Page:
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Bob Moon: In January, the Supreme Court ruled that corporations could spend freely on election ads. Well yesterday, lawmakers in Congress introduced legislation to counter that decision. It would force companies, unions, and interest groups to publicly put their name on their ad spending. From Washington, Marketplace’s Brett Neely has more.
Brett Neely: If the bill passes, trade groups like the U.S. Chamber of Commerce would have to name their top donors in political advertising. That’s one reason why New York Senator Charles Schumer introduced the bill.
Charles Schumer: I think that lots of these ads, the people who put them forward are happy to do it if they can do it in the dark of night. But once sunlight occurs, they shrivel up and don’t do them. So I think there’ll be many fewer of them.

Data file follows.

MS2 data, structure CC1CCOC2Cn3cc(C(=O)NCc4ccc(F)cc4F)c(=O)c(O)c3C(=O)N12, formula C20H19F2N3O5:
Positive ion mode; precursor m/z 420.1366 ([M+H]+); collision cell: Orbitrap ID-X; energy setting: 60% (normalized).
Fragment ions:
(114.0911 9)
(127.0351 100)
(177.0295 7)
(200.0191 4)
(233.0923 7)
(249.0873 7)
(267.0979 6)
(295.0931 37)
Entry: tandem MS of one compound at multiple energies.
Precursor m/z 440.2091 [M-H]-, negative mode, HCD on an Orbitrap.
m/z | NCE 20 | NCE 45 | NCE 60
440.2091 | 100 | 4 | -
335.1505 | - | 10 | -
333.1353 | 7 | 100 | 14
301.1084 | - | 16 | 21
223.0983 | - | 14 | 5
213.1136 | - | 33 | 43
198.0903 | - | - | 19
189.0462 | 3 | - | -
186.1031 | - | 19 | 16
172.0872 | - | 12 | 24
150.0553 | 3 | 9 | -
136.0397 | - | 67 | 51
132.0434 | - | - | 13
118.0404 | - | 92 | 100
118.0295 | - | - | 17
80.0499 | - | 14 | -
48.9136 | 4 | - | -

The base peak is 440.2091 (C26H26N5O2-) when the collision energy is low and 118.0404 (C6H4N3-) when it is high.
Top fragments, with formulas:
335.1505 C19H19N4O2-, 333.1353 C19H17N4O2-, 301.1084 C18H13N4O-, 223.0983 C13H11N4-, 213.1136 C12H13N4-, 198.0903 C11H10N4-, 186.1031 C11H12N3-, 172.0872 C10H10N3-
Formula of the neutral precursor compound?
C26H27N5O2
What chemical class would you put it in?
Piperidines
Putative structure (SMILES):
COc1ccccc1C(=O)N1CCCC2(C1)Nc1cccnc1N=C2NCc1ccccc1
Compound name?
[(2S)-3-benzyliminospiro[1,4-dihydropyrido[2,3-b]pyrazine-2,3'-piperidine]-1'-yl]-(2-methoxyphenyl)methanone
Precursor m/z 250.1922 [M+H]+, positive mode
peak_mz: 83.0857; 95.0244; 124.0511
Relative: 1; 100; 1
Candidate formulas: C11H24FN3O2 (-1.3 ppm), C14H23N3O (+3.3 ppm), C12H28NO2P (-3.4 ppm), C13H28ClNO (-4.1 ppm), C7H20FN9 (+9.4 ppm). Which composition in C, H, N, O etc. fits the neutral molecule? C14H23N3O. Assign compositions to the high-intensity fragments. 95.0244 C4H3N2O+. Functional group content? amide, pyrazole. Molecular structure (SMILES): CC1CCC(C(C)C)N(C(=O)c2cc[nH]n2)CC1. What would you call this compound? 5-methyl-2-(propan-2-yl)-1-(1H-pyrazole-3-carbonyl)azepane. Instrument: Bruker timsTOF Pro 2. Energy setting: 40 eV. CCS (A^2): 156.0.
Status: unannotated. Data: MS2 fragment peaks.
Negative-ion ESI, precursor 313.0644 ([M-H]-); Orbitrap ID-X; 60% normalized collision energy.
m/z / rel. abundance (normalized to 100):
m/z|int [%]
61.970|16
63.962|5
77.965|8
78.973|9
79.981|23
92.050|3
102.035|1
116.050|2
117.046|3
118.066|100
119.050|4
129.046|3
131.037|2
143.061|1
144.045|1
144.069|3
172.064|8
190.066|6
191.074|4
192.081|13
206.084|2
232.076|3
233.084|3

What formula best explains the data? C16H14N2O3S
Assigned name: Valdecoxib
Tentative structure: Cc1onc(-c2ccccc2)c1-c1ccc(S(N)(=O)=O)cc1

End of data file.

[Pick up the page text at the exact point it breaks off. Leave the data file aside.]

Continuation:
The bill would also bar government contractors and bailout recipients, and U.S. subsidiaries of foreign firms from campaign-related expenditures.
Lawyer Ted Olson, who successfully argued the Citizens United case, represents the Chamber of Commerce and says the bill goes too far.
Ted Olson: What Congress is trying to do here to is restrict the dissemination of ideas about candidates for public office.
Even if the bill passes, and that will be tough in an election year, its constitutionality is expected to be challenged in court.
In Washington, I’m Brett Neely for Marketplace.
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